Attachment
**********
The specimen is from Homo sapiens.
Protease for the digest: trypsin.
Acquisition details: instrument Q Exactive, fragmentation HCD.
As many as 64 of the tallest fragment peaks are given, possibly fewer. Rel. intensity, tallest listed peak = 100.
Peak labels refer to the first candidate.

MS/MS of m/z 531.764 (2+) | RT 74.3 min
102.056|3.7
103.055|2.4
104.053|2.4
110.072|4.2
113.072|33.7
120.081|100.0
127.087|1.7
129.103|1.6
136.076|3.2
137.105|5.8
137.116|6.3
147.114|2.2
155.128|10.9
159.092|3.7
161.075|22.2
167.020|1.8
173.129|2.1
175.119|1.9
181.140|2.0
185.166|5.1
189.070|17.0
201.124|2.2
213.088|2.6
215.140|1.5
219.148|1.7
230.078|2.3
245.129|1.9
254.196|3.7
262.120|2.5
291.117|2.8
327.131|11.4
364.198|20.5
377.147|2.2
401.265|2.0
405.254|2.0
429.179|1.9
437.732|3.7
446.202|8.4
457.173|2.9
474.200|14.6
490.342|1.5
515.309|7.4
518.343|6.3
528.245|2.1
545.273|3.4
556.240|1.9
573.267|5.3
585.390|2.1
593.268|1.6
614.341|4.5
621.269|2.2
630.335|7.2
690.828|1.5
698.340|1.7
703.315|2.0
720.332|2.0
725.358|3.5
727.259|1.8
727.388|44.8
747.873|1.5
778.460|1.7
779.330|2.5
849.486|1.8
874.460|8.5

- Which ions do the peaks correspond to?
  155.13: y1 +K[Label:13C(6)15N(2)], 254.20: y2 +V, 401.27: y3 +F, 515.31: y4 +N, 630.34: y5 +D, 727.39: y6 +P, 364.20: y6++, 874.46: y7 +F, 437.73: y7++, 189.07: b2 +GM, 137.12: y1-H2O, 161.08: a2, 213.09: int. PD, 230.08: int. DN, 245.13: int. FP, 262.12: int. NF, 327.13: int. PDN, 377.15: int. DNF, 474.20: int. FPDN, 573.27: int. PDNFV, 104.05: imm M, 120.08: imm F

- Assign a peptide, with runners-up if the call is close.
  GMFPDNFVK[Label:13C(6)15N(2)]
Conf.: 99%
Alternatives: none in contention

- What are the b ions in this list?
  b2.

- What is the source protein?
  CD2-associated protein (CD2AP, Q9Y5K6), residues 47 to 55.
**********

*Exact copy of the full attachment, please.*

The specimen is from Homo sapiens.
Protease for the digest: trypsin.
Acquisition details: instrument Q Exactive, fragmentation HCD.
As many as 64 of the tallest fragment peaks are given, possibly fewer. Rel. intensity, tallest listed peak = 100.
Peak labels refer to the first candidate.

MS/MS of m/z 531.764 (2+) | RT 74.3 min
102.056|3.7
103.055|2.4
104.053|2.4
110.072|4.2
113.072|33.7
120.081|100.0
127.087|1.7
129.103|1.6
136.076|3.2
137.105|5.8
137.116|6.3
147.114|2.2
155.128|10.9
159.092|3.7
161.075|22.2
167.020|1.8
173.129|2.1
175.119|1.9
181.140|2.0
185.166|5.1
189.070|17.0
201.124|2.2
213.088|2.6
215.140|1.5
219.148|1.7
230.078|2.3
245.129|1.9
254.196|3.7
262.120|2.5
291.117|2.8
327.131|11.4
364.198|20.5
377.147|2.2
401.265|2.0
405.254|2.0
429.179|1.9
437.732|3.7
446.202|8.4
457.173|2.9
474.200|14.6
490.342|1.5
515.309|7.4
518.343|6.3
528.245|2.1
545.273|3.4
556.240|1.9
573.267|5.3
585.390|2.1
593.268|1.6
614.341|4.5
621.269|2.2
630.335|7.2
690.828|1.5
698.340|1.7
703.315|2.0
720.332|2.0
725.358|3.5
727.259|1.8
727.388|44.8
747.873|1.5
778.460|1.7
779.330|2.5
849.486|1.8
874.460|8.5

- Which ions do the peaks correspond to?
  155.13: y1 +K[Label:13C(6)15N(2)], 254.20: y2 +V, 401.27: y3 +F, 515.31: y4 +N, 630.34: y5 +D, 727.39: y6 +P, 364.20: y6++, 874.46: y7 +F, 437.73: y7++, 189.07: b2 +GM, 137.12: y1-H2O, 161.08: a2, 213.09: int. PD, 230.08: int. DN, 245.13: int. FP, 262.12: int. NF, 327.13: int. PDN, 377.15: int. DNF, 474.20: int. FPDN, 573.27: int. PDNFV, 104.05: imm M, 120.08: imm F

- Assign a peptide, with runners-up if the call is close.
  GMFPDNFVK[Label:13C(6)15N(2)]
Conf.: 99%
Alternatives: none in contention

- What are the b ions in this list?
  b2.

- What is the source protein?
  CD2-associated protein (CD2AP, Q9Y5K6), residues 47 to 55.